News & Resources

Five Years Out: Reflections on Climate Safe Neighborhoods as a Power-Building Mechanism for Environmental Justice
February 23, 2023 | |


Once the veil of opacity is removed for how systems function, residents are able to very effectively navigate and intervene to get a more equitable distribution of resources and to change the way systems function into ones that are a lot fairer, more stable, wiser, and have better outcomes.

The origin of climate safe neighborhoods

Throughout our twenty-year history, the Groundwork USA network has worked to undo the legacy of environmental injustice by bringing residents together to transform neglected and underutilized land into community assets. In recent years, the impact of the climate crisis has escalated rapidly – the summers are getting hotter, flooding is happening more frequently, and respiratory illnesses are worsening as heat exacerbates poor air quality issues. These challenges are not shared equally across neighborhoods and our communities, already navigating intersectional environmental, social, and economic justice issues, are experiencing intensifying conditions first and worst.

In 2017, we realized that if we were to truly fulfill our vision of healthy, green, and thriving communities, we needed to better understand the current and projected impacts of the climate crisis, and their origins, to build safer and more resilient communities for the future, in addition to greening neighborhoods now.

True to our core values, we didn’t seek to develop a one-size fits all approach but instead put residents in the driver’s seat to determine what climate resilience looks like in their own communities and equip them with the support and resources to turn that vision into reality. With this goal in mind, we launched the Climate Safe Neighborhoods (CSN) partnership in 2018 and have worked over the past five years with the broader Groundwork community to co-create a model for building the resident capacity in environmental justice communities to prioritize climate adaptation needs and self-advocate for a more equitable distribution of adaptation infrastructure.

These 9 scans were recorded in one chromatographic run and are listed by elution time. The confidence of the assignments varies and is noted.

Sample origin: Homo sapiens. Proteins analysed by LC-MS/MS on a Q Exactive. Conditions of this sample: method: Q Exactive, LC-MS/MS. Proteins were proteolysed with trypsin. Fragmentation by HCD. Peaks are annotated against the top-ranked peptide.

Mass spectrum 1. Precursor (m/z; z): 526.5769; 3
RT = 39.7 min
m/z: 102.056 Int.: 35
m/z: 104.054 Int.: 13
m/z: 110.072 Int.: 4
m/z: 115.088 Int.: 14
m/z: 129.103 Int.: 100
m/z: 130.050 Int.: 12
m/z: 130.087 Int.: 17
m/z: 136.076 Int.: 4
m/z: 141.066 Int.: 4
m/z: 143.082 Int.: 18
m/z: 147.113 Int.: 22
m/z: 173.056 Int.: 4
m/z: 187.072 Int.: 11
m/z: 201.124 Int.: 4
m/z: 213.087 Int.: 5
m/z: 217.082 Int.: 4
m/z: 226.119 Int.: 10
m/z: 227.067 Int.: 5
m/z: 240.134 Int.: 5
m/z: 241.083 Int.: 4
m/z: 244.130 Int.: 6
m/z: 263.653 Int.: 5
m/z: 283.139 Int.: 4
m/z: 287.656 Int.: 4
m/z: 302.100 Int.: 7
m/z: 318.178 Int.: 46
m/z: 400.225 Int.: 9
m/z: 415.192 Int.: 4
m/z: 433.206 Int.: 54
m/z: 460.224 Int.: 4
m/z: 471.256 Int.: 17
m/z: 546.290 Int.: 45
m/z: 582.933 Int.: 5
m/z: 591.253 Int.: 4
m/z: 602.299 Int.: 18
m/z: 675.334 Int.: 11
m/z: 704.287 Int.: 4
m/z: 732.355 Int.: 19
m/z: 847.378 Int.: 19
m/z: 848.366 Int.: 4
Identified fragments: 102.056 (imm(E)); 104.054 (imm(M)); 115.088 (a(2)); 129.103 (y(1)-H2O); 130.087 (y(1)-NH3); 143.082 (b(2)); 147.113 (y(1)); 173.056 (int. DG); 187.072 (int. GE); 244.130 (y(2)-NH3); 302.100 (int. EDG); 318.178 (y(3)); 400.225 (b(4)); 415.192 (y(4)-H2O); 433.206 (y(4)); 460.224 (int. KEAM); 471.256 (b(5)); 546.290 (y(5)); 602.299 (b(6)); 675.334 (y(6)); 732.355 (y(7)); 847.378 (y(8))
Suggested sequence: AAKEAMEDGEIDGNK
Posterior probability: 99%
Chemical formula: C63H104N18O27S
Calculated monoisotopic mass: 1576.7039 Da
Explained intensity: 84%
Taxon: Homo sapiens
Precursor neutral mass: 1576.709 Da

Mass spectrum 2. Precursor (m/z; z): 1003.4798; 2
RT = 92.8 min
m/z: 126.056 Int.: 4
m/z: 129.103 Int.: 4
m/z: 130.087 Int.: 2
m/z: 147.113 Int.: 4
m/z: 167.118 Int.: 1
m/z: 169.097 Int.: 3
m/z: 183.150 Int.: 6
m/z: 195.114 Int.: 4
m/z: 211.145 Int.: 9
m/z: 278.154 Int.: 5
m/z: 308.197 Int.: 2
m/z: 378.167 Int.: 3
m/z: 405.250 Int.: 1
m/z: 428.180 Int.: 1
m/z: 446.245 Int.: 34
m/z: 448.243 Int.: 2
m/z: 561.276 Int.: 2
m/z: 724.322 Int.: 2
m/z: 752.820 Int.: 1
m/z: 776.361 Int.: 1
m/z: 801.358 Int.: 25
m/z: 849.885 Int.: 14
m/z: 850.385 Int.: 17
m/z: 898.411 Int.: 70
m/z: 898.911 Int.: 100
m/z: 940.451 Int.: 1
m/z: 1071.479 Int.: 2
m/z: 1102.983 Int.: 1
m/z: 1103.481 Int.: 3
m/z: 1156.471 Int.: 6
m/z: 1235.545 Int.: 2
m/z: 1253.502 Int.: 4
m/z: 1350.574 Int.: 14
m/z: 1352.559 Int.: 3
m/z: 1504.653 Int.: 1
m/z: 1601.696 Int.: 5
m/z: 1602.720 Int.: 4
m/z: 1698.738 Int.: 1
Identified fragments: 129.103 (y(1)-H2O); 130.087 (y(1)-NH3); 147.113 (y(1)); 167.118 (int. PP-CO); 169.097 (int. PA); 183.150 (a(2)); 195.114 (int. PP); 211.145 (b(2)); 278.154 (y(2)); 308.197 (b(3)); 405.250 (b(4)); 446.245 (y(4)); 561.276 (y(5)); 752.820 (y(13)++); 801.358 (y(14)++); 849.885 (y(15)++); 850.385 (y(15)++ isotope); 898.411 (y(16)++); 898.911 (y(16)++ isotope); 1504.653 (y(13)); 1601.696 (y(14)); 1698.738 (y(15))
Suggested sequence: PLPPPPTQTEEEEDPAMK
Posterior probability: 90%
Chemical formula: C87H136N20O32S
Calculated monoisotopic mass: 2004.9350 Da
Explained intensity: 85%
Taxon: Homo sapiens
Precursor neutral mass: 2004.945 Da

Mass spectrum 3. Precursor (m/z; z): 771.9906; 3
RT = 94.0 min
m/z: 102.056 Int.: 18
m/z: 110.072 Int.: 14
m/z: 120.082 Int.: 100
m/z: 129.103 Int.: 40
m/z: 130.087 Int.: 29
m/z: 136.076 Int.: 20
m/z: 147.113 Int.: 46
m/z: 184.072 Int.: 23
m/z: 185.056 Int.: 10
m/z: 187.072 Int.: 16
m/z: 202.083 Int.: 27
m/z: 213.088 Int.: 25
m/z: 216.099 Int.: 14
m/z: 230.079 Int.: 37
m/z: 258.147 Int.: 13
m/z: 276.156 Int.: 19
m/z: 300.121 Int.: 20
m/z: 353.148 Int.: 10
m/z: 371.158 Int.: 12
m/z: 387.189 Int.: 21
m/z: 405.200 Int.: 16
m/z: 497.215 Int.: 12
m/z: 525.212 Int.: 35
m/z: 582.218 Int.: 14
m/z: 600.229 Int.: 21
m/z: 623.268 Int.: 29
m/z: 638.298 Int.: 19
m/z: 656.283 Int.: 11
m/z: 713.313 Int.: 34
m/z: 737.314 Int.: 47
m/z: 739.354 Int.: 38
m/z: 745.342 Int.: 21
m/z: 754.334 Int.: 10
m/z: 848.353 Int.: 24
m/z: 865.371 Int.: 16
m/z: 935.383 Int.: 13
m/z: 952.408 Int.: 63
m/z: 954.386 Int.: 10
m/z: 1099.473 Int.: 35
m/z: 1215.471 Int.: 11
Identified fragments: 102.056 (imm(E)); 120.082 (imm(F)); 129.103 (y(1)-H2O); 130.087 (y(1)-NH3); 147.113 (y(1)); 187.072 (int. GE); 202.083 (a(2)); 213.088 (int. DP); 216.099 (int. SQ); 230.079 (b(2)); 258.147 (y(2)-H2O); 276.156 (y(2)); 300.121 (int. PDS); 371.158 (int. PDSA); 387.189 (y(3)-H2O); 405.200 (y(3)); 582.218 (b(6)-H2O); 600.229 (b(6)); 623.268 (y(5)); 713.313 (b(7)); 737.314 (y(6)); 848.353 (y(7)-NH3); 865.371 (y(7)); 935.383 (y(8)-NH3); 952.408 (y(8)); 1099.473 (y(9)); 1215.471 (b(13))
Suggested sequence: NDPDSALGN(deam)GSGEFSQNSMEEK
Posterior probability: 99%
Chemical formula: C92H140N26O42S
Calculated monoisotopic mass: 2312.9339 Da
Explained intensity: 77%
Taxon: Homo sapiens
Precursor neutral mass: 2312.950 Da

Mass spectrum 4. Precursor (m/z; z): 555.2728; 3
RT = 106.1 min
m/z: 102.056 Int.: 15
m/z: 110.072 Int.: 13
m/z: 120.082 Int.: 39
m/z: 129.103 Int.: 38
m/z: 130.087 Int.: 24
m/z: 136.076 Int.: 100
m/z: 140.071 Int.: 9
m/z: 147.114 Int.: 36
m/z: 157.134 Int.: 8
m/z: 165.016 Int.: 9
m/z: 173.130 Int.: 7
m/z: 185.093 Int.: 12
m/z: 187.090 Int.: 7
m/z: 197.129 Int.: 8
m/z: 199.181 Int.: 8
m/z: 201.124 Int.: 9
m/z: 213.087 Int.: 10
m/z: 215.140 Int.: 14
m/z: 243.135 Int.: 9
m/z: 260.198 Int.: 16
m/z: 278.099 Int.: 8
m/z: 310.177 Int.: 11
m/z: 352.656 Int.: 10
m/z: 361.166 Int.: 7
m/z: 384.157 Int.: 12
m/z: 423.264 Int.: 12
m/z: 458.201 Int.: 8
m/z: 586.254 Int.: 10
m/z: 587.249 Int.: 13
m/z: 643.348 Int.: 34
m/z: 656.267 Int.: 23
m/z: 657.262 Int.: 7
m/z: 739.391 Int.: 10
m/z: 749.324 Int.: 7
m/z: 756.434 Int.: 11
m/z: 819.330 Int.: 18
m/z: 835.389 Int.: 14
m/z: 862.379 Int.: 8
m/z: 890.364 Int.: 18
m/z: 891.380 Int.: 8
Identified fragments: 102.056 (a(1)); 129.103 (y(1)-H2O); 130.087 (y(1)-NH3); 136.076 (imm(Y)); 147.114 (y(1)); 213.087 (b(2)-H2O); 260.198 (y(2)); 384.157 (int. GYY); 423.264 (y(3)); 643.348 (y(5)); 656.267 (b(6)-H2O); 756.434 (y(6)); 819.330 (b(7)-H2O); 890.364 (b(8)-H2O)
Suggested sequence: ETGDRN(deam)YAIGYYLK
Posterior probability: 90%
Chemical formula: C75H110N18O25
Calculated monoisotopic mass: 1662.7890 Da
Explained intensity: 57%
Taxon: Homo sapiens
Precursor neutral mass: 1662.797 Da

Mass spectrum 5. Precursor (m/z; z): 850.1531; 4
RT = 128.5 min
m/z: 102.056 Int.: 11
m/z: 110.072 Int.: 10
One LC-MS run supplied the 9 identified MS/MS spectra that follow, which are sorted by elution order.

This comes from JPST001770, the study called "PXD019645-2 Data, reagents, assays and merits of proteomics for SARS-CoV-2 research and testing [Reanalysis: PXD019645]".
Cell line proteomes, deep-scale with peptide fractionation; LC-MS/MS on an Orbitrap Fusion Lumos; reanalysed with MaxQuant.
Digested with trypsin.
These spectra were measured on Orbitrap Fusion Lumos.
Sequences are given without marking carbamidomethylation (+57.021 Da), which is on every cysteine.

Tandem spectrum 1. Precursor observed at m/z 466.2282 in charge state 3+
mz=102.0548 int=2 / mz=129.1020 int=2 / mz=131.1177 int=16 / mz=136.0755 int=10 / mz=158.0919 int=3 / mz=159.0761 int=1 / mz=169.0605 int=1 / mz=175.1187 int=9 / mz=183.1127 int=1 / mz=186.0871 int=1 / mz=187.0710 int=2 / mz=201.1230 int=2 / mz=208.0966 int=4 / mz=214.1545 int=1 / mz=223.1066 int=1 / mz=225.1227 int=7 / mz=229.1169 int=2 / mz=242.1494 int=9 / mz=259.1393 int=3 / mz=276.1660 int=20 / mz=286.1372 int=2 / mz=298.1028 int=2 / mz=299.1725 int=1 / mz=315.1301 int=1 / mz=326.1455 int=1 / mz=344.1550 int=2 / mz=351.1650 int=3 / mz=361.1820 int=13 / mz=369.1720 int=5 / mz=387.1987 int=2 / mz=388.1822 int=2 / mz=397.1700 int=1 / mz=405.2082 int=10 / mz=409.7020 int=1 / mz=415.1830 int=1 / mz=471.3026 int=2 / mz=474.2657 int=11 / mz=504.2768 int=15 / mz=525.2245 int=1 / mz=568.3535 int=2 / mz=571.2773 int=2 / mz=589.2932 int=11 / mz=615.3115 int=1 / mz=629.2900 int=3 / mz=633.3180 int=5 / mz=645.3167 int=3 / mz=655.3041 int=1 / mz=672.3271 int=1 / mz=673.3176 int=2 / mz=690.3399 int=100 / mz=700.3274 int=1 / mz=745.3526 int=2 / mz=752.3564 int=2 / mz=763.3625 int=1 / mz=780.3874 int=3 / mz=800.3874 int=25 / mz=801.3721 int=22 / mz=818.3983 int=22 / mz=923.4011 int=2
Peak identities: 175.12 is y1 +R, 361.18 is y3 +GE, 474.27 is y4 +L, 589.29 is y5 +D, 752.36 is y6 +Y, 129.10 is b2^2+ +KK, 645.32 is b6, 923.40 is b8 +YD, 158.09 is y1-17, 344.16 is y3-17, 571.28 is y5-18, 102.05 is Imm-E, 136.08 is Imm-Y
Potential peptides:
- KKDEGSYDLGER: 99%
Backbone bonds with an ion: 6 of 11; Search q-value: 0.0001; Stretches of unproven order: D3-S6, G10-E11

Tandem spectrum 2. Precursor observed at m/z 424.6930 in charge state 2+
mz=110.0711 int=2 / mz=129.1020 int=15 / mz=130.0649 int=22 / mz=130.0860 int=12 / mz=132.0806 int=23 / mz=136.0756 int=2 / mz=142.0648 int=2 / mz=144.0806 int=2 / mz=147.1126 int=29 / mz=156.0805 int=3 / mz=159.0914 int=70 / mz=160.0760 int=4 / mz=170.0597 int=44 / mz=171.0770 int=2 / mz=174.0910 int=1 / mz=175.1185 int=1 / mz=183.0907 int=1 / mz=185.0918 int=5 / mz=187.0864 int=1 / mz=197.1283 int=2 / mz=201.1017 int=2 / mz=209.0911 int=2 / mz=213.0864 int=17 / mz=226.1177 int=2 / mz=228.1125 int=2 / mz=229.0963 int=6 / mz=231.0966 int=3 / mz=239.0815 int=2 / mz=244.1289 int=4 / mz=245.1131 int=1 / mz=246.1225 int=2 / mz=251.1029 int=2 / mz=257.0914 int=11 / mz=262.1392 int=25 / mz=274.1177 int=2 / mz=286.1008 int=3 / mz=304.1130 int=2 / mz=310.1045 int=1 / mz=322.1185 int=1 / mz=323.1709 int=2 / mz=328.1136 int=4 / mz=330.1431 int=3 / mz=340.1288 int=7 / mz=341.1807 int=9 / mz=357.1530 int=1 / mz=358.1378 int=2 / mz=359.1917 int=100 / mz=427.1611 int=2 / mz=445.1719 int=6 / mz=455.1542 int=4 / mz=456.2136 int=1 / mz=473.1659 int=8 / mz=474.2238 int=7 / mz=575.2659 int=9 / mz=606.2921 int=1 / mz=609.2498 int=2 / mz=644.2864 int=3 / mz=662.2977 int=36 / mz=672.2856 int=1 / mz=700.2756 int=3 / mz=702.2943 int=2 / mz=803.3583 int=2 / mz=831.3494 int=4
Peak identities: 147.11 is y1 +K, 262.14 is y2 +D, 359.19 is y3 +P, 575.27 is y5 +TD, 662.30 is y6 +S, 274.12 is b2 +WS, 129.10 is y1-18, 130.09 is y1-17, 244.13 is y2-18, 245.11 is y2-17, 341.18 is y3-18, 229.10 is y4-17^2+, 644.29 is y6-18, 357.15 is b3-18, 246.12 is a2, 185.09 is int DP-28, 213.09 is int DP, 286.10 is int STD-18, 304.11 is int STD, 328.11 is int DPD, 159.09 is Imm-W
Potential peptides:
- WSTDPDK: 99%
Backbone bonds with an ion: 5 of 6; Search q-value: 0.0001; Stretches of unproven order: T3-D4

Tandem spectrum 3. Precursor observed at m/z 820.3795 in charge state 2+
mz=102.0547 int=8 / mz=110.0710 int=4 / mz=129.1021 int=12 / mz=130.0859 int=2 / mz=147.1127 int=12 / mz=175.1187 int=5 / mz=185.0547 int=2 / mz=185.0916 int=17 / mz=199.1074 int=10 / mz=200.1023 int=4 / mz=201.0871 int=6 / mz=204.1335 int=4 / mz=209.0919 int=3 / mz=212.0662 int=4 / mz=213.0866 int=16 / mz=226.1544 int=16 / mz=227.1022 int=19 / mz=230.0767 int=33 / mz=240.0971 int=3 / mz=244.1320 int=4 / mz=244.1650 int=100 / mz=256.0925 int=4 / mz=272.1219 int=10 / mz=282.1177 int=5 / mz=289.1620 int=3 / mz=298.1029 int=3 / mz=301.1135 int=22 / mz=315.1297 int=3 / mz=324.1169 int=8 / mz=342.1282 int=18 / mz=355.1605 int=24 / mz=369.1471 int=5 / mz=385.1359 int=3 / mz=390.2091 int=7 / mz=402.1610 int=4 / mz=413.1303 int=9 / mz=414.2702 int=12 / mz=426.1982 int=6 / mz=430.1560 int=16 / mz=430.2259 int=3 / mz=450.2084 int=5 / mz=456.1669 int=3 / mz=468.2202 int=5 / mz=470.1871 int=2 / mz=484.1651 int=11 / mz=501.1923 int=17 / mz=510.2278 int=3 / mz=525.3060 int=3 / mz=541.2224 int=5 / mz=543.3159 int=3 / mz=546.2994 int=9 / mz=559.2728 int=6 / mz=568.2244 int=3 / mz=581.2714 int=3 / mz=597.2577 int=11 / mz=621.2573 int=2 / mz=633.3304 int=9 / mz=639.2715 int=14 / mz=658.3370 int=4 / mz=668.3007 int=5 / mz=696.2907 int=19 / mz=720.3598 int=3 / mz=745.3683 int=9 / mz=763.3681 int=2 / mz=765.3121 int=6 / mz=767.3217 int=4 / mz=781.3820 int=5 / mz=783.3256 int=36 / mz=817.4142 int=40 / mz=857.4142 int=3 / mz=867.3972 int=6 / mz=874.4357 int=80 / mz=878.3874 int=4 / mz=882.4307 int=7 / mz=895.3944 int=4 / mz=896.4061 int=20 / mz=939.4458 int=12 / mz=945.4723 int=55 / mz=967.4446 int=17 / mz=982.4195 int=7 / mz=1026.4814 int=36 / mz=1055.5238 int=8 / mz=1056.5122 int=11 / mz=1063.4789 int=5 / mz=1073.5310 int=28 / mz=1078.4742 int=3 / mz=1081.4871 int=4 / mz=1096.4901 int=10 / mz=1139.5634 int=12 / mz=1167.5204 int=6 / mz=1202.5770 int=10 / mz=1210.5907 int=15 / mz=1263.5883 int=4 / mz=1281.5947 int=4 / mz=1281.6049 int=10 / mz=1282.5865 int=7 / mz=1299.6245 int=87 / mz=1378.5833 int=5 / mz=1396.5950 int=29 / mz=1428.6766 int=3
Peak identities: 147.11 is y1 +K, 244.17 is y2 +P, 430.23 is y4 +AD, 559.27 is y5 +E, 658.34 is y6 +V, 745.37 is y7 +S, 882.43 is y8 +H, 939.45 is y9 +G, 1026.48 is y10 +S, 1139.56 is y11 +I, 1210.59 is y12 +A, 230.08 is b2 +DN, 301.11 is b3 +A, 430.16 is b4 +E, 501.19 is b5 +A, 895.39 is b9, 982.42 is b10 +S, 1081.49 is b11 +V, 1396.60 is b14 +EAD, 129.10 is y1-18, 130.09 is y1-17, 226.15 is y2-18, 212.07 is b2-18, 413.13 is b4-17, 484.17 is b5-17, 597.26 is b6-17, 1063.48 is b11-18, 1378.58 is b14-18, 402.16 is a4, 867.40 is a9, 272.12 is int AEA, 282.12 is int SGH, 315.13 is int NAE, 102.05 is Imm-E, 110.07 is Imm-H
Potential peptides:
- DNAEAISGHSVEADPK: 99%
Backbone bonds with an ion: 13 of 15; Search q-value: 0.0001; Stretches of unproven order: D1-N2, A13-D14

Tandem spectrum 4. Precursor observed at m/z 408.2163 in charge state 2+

The CSN partnership is based on the belief that because our communities don’t look the way they do by accident, they aren’t going to change by accident. To enact change, we first need to understand the policies and systems that have shaped our communities and then work to strengthen the capacity of residents to intervene in these often opaque, complex systems to transform the decision-making process into one based on shared leadership and make the distribution of climate adaptation resources more equitable.

To better understand the root causes of why our communities look the way they do, the Climate Safe Neighborhoods partnership capitalizes on publicly available data and historical redlining maps. We digitally overlay redlining maps over geospatial data ranging from tree canopy and impervious pavement to extreme heat and stormwater risks, visually connecting the dots between the past and the present. Using these tools as platforms for conversations about change and equity, we can move the conversation forward from debating the problem to identifying solutions. Check out the CSN story maps here.

Groundwork Ohio River Valley with their CSN maps of tree canopy, impervious surfaces, and surface temperature.